Analysis: A few Texas Republicans are singing the blues
It's not unusual for former opponents to turn around and endorse their party's candidates, or to go quiet in general elections — to say nothing at all. But it's unusual to endorse the other party's general election candidates. And yet, that's happening in several Texas races this year.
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Texas Republicans, in general, are having a normal election year. Set Ted Cruz and John Culberson and Don Huffines and a few others aside for a moment; from the governor’s race on down, the campaign finance and polling data is piling up like it usually does in this red state.
Sure, there are a lot more Republicans than Democrats in trouble in districts that were designed to keep them safe. Republican members of Congress like Culberson of Houston, Pete Sessions of Dallas and John Carter of Georgetown are under siege. So is Will Hurd of Helotes, but his is the kind of swing district where close political races are the norm. It’s happening in the Texas Senate to Huffines of Dallas and — maybe — to Joan Huffman of Houston. Konni Burton, R-Colleyville, is in a situation like Hurd’s, running for reelection in a place whether either party could win if the winds are favorable.
The Texas House is sprinkled with contests of both kinds, with presumably safe Republican districts in play and swing districts with incumbent Republicans looking a little blue around the gills.
All of that is to be expected in a Republican president’s first midterm election. This election could turn out to be a referendum on Donald Trump, with voters tapping the brakes like they often do in midterms (or, as in Obama’s first midterm in 2010, stomping the brakes).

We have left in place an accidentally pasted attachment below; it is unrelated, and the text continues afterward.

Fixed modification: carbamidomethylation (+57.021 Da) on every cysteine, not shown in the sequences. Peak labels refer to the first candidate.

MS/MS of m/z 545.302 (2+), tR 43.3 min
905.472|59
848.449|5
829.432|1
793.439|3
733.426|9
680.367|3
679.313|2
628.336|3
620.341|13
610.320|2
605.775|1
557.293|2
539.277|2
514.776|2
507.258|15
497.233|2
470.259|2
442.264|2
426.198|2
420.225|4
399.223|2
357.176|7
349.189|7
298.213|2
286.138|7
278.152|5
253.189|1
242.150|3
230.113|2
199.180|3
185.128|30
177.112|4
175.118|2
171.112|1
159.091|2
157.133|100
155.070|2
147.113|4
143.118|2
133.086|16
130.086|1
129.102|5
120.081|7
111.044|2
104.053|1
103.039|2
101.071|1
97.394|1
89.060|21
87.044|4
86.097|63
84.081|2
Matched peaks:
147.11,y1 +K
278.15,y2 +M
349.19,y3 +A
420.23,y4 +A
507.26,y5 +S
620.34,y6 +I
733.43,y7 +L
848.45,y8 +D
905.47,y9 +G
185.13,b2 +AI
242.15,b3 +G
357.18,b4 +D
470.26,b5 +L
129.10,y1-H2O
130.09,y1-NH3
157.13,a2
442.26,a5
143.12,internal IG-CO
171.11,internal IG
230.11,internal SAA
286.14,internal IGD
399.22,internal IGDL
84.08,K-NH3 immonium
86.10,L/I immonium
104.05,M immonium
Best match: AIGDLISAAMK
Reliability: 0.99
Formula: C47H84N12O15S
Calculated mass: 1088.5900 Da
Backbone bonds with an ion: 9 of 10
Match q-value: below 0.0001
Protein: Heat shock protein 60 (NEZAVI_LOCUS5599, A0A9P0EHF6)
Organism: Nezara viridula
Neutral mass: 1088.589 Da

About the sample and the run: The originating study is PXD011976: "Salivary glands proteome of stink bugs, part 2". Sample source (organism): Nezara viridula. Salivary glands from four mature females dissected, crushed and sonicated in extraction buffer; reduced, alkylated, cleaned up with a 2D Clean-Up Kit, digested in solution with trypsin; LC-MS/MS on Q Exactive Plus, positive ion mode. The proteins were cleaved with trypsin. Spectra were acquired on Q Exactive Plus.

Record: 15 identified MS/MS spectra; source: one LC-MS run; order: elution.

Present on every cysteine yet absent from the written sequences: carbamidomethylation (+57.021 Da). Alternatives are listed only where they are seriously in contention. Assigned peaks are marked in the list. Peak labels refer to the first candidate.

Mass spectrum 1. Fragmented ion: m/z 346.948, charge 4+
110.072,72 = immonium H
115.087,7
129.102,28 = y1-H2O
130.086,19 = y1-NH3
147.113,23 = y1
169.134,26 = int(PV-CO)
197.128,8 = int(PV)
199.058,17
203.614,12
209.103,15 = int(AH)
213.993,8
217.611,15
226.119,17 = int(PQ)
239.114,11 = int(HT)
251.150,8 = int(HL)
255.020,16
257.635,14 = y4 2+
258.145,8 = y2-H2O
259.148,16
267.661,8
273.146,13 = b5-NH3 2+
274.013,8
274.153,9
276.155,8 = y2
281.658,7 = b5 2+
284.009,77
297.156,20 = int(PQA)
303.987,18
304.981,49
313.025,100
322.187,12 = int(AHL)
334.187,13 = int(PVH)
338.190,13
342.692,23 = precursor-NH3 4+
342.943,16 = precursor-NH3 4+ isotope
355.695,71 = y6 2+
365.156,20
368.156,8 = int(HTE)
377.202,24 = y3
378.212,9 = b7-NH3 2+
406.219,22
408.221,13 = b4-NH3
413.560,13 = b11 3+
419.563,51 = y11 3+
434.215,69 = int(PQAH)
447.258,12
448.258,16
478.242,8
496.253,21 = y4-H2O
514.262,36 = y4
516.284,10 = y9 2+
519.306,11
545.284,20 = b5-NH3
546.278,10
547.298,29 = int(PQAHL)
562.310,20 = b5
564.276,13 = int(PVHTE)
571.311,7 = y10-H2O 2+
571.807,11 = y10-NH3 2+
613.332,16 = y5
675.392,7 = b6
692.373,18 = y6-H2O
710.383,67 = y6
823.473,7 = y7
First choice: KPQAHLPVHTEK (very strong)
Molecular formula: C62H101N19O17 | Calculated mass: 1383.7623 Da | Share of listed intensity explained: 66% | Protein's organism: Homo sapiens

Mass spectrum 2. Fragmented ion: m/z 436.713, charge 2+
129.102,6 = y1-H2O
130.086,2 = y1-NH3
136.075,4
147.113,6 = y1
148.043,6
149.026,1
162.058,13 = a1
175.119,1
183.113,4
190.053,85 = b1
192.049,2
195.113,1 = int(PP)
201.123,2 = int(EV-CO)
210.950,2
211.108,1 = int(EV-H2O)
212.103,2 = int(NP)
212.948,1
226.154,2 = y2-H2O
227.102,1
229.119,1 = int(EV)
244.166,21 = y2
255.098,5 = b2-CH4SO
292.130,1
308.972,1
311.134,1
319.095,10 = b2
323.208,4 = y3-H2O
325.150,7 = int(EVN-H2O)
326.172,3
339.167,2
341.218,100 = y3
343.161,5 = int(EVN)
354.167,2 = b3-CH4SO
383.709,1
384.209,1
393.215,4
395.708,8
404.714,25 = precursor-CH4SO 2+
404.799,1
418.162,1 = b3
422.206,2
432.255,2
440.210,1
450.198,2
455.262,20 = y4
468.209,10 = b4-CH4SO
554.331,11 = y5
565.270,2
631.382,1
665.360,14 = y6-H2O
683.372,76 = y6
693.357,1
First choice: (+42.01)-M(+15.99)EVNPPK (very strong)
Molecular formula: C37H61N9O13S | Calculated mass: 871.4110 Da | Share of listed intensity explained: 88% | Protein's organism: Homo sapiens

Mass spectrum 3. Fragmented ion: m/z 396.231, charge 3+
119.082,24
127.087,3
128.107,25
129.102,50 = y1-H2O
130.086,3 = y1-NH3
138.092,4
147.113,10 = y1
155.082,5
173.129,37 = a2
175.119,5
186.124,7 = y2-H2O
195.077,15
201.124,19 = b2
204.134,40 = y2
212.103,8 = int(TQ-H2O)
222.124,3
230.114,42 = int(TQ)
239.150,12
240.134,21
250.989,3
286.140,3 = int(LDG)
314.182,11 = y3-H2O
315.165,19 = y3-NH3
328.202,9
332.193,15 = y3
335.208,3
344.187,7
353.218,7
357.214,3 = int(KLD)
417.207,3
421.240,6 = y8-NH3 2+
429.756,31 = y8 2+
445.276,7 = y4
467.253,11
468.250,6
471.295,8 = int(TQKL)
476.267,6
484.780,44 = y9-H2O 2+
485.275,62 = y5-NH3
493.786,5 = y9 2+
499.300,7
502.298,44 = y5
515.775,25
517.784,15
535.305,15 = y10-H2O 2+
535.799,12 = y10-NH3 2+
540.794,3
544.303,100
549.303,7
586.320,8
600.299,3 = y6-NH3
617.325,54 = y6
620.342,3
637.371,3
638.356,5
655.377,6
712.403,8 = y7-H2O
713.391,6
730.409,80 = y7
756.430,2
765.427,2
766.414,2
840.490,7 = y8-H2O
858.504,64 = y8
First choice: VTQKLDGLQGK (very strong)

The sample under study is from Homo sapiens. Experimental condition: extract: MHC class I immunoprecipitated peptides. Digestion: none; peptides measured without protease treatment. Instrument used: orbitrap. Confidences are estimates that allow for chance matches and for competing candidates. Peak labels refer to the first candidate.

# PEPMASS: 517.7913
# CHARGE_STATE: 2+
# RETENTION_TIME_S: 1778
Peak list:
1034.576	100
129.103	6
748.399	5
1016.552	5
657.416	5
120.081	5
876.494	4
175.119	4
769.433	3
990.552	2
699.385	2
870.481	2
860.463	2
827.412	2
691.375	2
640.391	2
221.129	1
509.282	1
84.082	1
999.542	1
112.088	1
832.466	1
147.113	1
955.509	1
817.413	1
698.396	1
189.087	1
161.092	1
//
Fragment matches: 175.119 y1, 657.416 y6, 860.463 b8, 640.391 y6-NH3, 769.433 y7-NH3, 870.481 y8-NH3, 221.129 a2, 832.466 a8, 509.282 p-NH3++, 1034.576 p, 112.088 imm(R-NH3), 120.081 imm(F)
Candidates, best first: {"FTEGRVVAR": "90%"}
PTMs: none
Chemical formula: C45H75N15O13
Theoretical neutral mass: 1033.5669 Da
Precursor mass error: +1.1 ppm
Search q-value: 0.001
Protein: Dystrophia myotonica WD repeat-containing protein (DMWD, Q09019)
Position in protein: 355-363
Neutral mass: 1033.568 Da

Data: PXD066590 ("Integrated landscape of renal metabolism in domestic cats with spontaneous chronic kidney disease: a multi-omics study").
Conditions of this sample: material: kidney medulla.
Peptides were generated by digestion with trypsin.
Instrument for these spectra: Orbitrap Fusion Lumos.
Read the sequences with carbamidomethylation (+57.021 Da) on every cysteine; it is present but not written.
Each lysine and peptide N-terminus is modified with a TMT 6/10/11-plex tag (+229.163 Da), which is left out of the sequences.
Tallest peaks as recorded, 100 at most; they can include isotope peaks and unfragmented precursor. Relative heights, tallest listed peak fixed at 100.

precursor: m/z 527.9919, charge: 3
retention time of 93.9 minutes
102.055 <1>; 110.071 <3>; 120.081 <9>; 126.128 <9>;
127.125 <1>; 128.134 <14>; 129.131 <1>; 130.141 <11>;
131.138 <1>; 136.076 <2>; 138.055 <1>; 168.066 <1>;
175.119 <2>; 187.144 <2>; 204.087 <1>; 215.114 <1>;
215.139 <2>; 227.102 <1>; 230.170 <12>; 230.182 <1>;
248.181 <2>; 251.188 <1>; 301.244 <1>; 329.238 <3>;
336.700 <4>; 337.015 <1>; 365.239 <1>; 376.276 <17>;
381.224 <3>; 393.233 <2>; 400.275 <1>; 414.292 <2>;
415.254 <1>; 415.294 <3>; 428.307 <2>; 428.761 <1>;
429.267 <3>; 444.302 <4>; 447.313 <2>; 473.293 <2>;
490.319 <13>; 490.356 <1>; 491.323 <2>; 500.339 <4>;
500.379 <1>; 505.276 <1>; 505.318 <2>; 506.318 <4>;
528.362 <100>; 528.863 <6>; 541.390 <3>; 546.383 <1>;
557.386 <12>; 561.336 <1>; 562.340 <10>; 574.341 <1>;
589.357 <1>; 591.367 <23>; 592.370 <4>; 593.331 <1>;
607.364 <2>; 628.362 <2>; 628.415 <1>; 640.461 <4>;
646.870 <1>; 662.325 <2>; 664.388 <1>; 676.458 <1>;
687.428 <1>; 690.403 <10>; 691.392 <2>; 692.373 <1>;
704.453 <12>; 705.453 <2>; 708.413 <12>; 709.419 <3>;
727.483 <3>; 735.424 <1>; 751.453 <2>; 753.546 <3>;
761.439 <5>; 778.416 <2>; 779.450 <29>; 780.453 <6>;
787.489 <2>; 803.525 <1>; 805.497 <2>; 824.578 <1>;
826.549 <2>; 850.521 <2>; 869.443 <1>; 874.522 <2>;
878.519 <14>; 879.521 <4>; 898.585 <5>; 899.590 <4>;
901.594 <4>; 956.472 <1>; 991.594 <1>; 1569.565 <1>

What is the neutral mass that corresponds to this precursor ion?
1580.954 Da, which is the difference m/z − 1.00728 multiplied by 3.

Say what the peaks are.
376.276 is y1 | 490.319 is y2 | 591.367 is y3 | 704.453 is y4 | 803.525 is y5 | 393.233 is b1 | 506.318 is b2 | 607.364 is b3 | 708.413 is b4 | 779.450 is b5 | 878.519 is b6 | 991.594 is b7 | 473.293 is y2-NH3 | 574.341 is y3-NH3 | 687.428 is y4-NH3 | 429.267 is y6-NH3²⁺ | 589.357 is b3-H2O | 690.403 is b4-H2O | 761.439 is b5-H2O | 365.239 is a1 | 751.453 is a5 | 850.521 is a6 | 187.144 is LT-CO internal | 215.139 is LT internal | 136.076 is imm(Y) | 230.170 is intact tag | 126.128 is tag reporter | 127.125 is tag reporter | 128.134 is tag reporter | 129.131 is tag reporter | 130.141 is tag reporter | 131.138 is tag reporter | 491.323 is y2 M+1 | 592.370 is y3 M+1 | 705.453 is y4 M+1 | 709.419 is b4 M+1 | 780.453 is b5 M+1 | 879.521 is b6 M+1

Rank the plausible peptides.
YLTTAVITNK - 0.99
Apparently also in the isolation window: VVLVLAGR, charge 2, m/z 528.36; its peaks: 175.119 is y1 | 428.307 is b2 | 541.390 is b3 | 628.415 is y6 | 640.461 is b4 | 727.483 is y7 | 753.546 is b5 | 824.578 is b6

But endorsing candidates from the opposition party is an altogether different kind of trouble. It’s an indication that some partisans are fed up enough with their standard-bearers to risk the wrath of their own tribe. It’s not widespread yet, but a few Republicans have been breaking ranks this year to side with Democrats in general election contests, as the Texas Tribune’s Cassandra Pollock reported last week.
Perhaps Jerry Patterson’s endorsement of Democrat Miguel Suazo is not surprising to you. Patterson, a conservative Republican, is a political bulldog not known for walking away from an argument. He is quite firmly opposed to the continued tenure of Texas Land Commissioner George P. Bush — so far, without effect. Bush succeeded Patterson at the Texas General Land Office. He spanked Patterson in the March GOP primary. It wasn’t close: Bush, 58 percent; Patterson, 30 percent; others, 12 percent.
That wasn’t the end of it. Persistent as a wad of chewing gum stuck to a shoe, Patterson has now endorsed the land commissioner’s Democratic opponent.
It wouldn’t be the first time Patterson has operated as a party of one. But he’s not the only Republican candidate showing up next to a Democrat this year. Scott Milder, who collected 24 percent of the Republican vote in a primary against Lt. Gov. Dan Patrick, has endorsed Democrat Mike Collier, who’ll face Patrick in November. And Bennett Ratliff, a former House member who lost his seat to state Rep. Matt Rinaldi of Irving in 2014 and failed to recapture it in their 2016 rematch, has endorsed Julie Johnson over the incumbent.
Those endorsements might come to nothing, but they are new signs that the majority party has been in power long enough that, like the Democrats before them, hard and soft partisans have separated into two factions within the GOP.
Milder and Ratliff both ran as public education advocates who want more state funding for schools. Both have been critical of legislation like the bathroom bill that preoccupied much of the Legislature in 2017.
Maybe, that’s just a trio of sour pickles. But the more politic course in these situations is to simply stay out of the general election, endorsing neither the former opponent nor the other party’s candidate.
These guys are trying something else, telling moderate Republican voters that the Democrat in each race is, in effect, the lesser evil in the general election. Three primary election losers don’t constitute a movement; wait and see if any voters follow them.
Disclosure: The Texas General Land Office and Jerry Patterson have been financial supporters of The Texas Tribune, a nonprofit, nonpartisan news organization that is funded in part by donations from members, foundations and corporate sponsors. Financial supporters play no role in the Tribune's journalism. Find a complete list of them here.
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